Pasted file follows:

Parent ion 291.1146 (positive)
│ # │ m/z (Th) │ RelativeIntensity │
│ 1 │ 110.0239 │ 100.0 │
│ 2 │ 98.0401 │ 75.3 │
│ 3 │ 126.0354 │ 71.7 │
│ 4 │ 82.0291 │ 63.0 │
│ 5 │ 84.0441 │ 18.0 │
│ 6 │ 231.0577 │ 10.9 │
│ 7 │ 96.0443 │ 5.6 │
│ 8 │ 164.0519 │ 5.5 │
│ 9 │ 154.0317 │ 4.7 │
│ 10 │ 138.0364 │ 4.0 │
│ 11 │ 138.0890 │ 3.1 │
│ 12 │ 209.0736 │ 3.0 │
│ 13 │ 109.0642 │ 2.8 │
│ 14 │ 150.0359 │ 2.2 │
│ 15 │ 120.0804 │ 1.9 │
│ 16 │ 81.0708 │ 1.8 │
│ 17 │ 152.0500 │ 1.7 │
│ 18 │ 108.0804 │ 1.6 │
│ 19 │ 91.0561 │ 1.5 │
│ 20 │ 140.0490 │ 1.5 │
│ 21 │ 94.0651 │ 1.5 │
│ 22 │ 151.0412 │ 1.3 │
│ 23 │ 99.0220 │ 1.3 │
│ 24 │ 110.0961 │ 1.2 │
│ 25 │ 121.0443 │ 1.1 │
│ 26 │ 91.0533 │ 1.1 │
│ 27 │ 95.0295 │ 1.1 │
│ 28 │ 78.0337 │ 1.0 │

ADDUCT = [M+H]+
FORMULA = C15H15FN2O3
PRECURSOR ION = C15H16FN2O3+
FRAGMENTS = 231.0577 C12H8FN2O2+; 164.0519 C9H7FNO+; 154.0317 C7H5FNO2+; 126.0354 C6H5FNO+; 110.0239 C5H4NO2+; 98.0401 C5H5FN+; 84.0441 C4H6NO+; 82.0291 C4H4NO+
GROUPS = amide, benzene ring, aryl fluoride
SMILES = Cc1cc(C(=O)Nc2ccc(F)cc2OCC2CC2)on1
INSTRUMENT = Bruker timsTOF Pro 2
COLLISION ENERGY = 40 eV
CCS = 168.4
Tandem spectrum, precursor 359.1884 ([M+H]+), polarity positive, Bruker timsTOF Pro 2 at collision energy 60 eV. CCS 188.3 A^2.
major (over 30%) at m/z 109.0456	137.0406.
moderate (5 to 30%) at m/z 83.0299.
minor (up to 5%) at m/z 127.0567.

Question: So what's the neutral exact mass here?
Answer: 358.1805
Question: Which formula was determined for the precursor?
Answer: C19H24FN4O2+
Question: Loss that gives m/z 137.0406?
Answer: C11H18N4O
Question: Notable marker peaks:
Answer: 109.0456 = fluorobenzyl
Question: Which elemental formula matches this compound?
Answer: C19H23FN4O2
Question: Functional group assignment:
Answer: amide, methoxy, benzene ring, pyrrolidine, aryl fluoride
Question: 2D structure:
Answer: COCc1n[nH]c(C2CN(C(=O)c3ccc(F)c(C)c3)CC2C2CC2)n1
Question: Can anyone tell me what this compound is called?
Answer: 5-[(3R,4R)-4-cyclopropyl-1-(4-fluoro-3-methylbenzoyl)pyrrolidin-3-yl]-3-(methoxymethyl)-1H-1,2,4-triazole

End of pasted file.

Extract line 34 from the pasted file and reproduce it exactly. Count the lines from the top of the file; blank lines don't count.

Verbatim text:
FRAGMENTS = 231.0577 C12H8FN2O2+; 164.0519 C9H7FNO+; 154.0317 C7H5FNO2+; 126.0354 C6H5FNO+; 110.0239 C5H4NO2+; 98.0401 C5H5FN+; 84.0441 C4H6NO+; 82.0291 C4H4NO+